Will iPad users get by on AT&T's 250-megabyte data plan?
Demand for the iPad outweighs the iPhone's pre-launch demand, according to an RBC/ChangeWave report. But for the Apple faithful hellbent on buying the latest iProduct, there are several options to consider with the upcoming iPad.
First, decide how much storage space you'll need -- 16 gigabytes, 32 gigabytes or 64 gigs. You can have about 20 hours of video with 16 gigs while 64 gigs can hold about 80 hours of video.
Now, can you survive just on Wi-Fi connectivity, or will you need to get the 3G-enabled hardware? If the latter, prepare to wait until April, while your friends make you jealous with their Wi-Fi iPads that debut at the end of March.
Finally (and this might be the toughest part), you're tasked with guessing how much wireless data you'll consume. For $14.99 a month, AT&T gives you 250 megabytes of monthly data. For $29.99, data is unlimited. There are no contracts, so you can switch plans.
How much is 250 megabytes really? We can benchmark in songs, as Apple has done with the iPod for years. It's about 40 track downloads.
But we don't plan to just download songs. IPad users will be surfing the Web, watching YouTube videos, sending tweets, downloading e-mail, flipping through photo albums and pulling down new apps. A high-quality music video on YouTube can eat up 20 megabytes easily. Loading the latimes.com homepage can gobble a couple of megs.
With an iPad data plan, AT&T includes free access to its Wi-Fi hotspots, which includes Starbucks. That offloads some of the burden on AT&T's 3G network and on your meter. Apple Chief Executive Steve Jobs is confident that these are "awesome plans" and a "breakthrough deal," as he said onstage during the product's unveiling in January.
"That's a fair bit of data," Jobs said of the 250-megabyte plan. "Most people will get by on that."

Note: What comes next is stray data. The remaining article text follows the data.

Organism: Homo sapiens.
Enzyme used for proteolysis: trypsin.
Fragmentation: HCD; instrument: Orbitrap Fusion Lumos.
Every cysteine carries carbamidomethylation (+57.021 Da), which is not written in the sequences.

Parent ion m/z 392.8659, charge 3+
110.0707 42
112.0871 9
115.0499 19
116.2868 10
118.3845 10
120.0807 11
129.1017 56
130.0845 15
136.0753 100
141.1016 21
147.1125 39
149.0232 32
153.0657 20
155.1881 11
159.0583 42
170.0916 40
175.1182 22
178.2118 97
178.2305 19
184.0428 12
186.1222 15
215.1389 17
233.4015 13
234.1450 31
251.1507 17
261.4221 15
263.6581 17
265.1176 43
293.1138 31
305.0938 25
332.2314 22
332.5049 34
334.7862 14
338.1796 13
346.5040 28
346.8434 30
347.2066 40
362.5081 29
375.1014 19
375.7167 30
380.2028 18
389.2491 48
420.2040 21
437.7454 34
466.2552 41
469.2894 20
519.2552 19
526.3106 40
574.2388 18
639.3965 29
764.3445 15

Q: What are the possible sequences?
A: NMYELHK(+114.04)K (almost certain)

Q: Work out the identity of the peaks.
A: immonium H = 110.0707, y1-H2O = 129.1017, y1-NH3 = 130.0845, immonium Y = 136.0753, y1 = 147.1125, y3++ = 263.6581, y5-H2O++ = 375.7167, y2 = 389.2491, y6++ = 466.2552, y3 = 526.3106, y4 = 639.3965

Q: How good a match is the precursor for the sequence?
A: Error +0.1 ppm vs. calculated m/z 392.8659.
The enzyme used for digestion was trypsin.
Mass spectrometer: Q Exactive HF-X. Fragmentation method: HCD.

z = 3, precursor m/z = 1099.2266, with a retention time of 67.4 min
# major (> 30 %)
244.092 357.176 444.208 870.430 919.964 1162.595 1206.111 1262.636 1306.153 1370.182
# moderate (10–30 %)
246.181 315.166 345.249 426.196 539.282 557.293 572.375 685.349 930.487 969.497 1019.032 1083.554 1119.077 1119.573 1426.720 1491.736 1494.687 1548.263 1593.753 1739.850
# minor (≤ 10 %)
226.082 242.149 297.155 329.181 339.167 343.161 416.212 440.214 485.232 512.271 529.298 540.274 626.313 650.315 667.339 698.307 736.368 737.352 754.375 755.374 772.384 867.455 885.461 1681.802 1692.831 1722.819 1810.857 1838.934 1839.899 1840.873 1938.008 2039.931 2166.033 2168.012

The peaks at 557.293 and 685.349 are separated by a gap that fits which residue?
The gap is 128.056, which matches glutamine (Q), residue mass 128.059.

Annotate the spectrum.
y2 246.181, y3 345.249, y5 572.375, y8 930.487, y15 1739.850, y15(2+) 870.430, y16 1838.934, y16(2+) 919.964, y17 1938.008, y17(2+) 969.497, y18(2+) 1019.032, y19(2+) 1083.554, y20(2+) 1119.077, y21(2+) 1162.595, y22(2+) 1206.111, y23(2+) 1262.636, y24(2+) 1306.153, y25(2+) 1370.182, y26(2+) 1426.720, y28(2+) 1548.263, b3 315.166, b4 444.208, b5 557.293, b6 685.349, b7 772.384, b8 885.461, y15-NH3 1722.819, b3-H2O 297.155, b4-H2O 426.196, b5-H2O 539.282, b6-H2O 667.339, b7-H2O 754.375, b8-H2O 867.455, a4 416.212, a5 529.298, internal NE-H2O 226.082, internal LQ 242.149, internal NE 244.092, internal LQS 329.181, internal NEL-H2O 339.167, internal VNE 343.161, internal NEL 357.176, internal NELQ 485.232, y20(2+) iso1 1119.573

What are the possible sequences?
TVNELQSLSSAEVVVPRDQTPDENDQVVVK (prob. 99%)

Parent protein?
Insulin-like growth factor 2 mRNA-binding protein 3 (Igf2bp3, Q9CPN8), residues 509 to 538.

The closest benchmark to iPad usage would probably be the iPhone. AT&T only offers unlimited data plans for iPhone subscribers. The company doesn't disclose details about customer data usage.
But some analysts have pinned estimates. Nielsen Co. pegs average usage of the iPhone 3GS at 287 megabytes of data per month and iPhone 3G at 273 megabytes. The numbers come from the third quarter of 2009 and are based on information taken from survey participants' cellphone bills. Similarly, Consumer Reports pegs the iPhone average at 273 megs.
All of the numbers exceed the allotment of AT&T's 250-megabyte plan. Perhaps Apple believes that iPad users will spend more time passively consuming books rather than actively tapping into the Internet. But our hunch is that the larger form factor will be a boon to video consumption. And video can eat up a lot of data.
Spokeswomen for both AT&T and Apple say they don't have details on how much subscribers to the 250-meg plan will pay if they go over. We assume it will either be a metered charge per megabyte -- one comparable AT&T laptop plan charges 10 cents per meg -- or an automatic rollover to the unlimited plan.
-- Mark Milian
Photo credit: Associated Press